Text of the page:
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Cover Stories Series 2011> Tibet 60 Years On> In-depth
UPDATED: July 25, 2011 NO. 30 JULY 28, 2011
Road to Fortune
People in Nyingchi enjoy higher incomes after tapping local resources and developing local markets

GREATER EXPECTATIONS: Don Tsering stands in front of his guesthouse (YANG JIAO)

Located in the southeast of Tibet Autonomous Region, Nyingchi Prefecture is famous for its beautiful landscape and forests. In recent years, the region has achieved rapid economic growth.

According to figures from the government of Nyingchi, from 2005 to 2010, the prefecture's GDP increased from 2.45 billion yuan ($379 million) to 5.4 billion yuan ($836 million), while the per-capita net income of farmers and herdsmen jumped from 2,723 yuan ($421) to 5,410 yuan ($837).

But Nyingchi's success has not been based on a uniform pattern prescribed by the government. The root of its good fortune lies with two villages that have developed and adopted their own patterns for growth, both utilizing their strengths based on local conditions.

Booming tourism

Lulang Town, which means "place where celestial beings live" in Tibetan language, is a fast-growing tourist destination with unadulterated forests and grasslands drawing in tens of thousands of tourists every year.

Tashi Koe Village in Lulang Town, located near a state road, has won particular favor from tourists because it's easily accessible and has a picturesque landscape. It was not until about 10 years ago that the locals realized they could make money from the influx of tourists.

"During the weeklong May Day holiday of 2001, some tourists came to Tashi Koe by chance and wanted to stay in local residents' homes for a night. When they left the next day, these tourists paid for their stay," Pinglah, a town official, told Beijing Review.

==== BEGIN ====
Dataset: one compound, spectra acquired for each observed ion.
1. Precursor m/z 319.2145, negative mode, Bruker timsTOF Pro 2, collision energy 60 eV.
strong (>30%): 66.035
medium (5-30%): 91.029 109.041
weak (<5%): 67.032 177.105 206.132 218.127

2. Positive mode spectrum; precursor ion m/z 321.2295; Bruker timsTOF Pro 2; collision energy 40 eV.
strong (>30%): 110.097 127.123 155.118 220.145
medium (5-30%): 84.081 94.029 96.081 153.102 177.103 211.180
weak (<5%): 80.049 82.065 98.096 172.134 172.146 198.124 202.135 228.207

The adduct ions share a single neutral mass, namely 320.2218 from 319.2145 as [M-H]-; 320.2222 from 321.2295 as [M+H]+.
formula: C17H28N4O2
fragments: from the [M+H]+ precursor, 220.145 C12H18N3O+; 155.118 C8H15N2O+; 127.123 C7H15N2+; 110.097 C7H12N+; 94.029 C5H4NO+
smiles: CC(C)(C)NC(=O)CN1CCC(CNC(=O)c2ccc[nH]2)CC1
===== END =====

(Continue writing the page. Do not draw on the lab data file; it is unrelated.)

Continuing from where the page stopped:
Herdsmen also made money when tourists asked to ride their horses, paying a small fee for a short ride. "They quickly found ways to make money from tourists," Pinglah said.

In 2003, the local government began developing the tourism industry in Tashi Koe.

Around that time, Don Tsering opened a guesthouse in the village. Initially, he used a 40,000-yuan ($6,192) subsidy from the government to renovate one room in his house, which had six beds. Just one year later, one room was not enough to accommodate a growing number of tourists. In 2006, with a government subsidy of 10,000 yuan ($1,549) and 110,000 yuan ($17,039) from his own pocket, Don Tsering built a new two-story house and expanded the guesthouse.

In 2009, the government offered loans of 980,000 yuan ($151,801) to the 22 household-run guesthouses in Tashi Koe to renovate toilets and showers. With the money, Don Tsering built a bathroom with solar energy heating systems. A new lounge, with an investment of 50,000 yuan ($7,745), is being added to his guesthouse.

Now Don Tsering's guesthouse has 12 rooms, offering 24 beds. For each staying tourist, he charges 30 yuan ($4.65) per night. Dinner is included for an additional 30 yuan. From May to October he receives more than 600 tourists on average, and the income can reach up to 70,000 yuan ($10,843). Together with the income from farming and animal husbandry, his family earned more than 100,000 yuan ($15,489) last year.

According to figures from the government of Nyingchi County, household-run guesthouses in Tashi Koe make more than 800,000 yuan ($123,908) every year.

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